Guys! Remember the chandelier that Michael and I found on The Hunt?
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It’s hard to tell from this pic, but those milk glass covers are actually really nice. Obviously, they don’t look awesome on the chandy, but I knew they could be repurposed. They are a really good size and in great condition. I thought those chandelier light covers would make fabulous vases or planters.
I might be a little excited about this one 😉
The problem is the open bottoms. I couldn’t figure out for a long time how to make a bottom for them that met four criteria:
1- It had to be strong
2- It had to be mostly watertight, except for the drainage hole that would be in the middle for the planters (not applicable obviously for the vase)
3- It had to be cheap (because why else do it)
4-It has to look good (because why else do it)
For a long time I wasn’t sure where to start with this project.
So I got to thinking that real planters are often made of clay, and I found this on Amazon:
The reviews were a little mixed, but it seemed to be what I was looking for. But, I needed something waterproof. I found this:
This stuff has amazing reviews and is rated for marine use. Plus, anything that has “superfine” in the description…. I mean, how could I not? 😉
Here’s what I was starting with. It was hard to photograph the milk glass in the afternoon light (the camera had a hard time distinguishing it from the background) so I stuck some faux flowers in it so it would be easier to photograph:
First thing I did was shape the clay. It took about half the package for one (I actually did two of these for this project, one planter and one vase).
I used a coffee cup to roll it out a little bit smoother because I am nothing if not professional 🙂
I made it probably 1/4 of an inch thick, and wide enough to cover the bottom of the milk glass cover, and then put it on the paper plate and sat the milk glass cover on it and pressed down. It made a perfectly sized bottom for the milk glass!
After pulling away the excess, I flipped the milk glass over and started firmly smooshing the clay into the sides of the vase so it would adhere. You can see in this pic that the clay sank into it a bit, but that was okay because of the Milliput step (coming up!):
So if you want to use this as a planter (I made one planter one and one vase), you may want to add a drainage hole at this point. Because I wasn’t sure how strong the clay would be at the end, and if it would be able to handle holding extra weight like rocks used for drainage if I didn’t put in a drainage hole, I went ahead and added one. I simply got a drill bit and poked hole straight through the middle.
Now for the Milliput. I had never used this stuff before (or even heard of it) so I wasn’t sure what to expect, but it worked perfectly! It’s a hardening putty. You have to activate it by taking an equal amount of the stuff in the blue wrap and the stuff in the white wrap and mixing it together for five minutes. It’s easy to work with, but it dries super hard, and water proof.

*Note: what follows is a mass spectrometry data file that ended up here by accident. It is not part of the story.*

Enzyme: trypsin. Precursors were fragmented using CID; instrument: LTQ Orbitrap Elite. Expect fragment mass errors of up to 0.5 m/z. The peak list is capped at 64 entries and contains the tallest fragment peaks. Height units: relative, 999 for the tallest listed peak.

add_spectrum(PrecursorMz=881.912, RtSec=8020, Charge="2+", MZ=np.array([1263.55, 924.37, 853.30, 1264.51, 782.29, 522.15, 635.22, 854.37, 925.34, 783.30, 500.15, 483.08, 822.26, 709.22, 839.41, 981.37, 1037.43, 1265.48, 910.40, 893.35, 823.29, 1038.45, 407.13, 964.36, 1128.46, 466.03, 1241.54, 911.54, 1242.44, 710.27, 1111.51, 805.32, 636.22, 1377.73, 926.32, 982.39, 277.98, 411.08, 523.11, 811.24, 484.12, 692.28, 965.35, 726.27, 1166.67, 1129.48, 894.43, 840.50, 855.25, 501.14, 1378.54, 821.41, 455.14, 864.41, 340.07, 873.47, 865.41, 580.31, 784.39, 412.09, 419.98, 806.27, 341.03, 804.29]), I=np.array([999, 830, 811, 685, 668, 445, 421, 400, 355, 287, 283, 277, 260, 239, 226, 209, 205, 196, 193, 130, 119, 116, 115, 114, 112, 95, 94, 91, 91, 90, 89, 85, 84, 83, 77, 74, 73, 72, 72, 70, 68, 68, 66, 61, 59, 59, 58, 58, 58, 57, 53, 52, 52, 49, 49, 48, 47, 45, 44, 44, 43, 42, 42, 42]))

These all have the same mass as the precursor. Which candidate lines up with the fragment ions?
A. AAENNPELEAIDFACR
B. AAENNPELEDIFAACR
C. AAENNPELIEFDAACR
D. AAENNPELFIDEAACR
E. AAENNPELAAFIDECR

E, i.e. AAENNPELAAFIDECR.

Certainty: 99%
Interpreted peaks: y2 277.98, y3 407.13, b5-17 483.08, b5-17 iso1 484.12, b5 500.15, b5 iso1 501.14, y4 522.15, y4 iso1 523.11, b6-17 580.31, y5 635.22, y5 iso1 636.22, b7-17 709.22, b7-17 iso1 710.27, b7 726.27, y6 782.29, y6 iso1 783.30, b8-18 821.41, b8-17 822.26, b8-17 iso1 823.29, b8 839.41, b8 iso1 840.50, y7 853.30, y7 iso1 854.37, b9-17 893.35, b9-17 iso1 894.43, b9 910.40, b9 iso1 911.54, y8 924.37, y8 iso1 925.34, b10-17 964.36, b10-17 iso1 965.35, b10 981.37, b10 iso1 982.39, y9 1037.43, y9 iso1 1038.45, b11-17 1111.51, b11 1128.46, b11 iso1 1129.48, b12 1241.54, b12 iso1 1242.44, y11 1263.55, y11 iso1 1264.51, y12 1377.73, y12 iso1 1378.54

A little Milliput goes a long way. I ended up figuring out that the best way to work it was to get small pieces of it, roll it between my hands, then work it where I needed it. For the planter, that ended up being under the lip on the bottom, along where the clay meets the walls of the planter:
That was also what I did with the vase initially, but when I came back the next day, there were a few spaces that I had missed and it wasn’t watertight. So, I ended up covering the entire bottom of the vase with Milliput (but I worked from the inside of the vase), which worked perfectly!
I let both dry for a day, although the Milliput package says that it fully hardens in a few hours.
Here is the final result:
The planter turned out nice too! Except that I forgot to water the hydrangeas that I put in there, which I had put outside, and they were looking kind of sad when I went to photograph them. I’ll take some pics when they perk up and let you see- but it looks nice 🙂
Edit: 3 months later, and the clay bottom has fallen out of the planter. It fell out in a sad heap of sadness. I’m guessing that the constant moisture plus the wrong kind of clay was the culprit. Whomp whomp. The vase is still going strong and is still completely watertight!
Martha Stewart Crafter’s Clay: $6.78 (enough for two)
Milliput: $8.01 (made two with enough left for one more)
Total for two: $14.79
I could probably find the clay cheaper, but it dried really well and actually is very hard- I don’t have any concern about it not holding up- so if I do this project again, I’ll stick with Martha’s 🙂 (Edit, 3 months later- oh, Lawd- foreshadowing rears its ugly head again!)
What do you guys think? I still have 4 of these milk glass covers left. Should I make more vases/planters (I’m making another planter to match the one I have outside for sure) or do something different?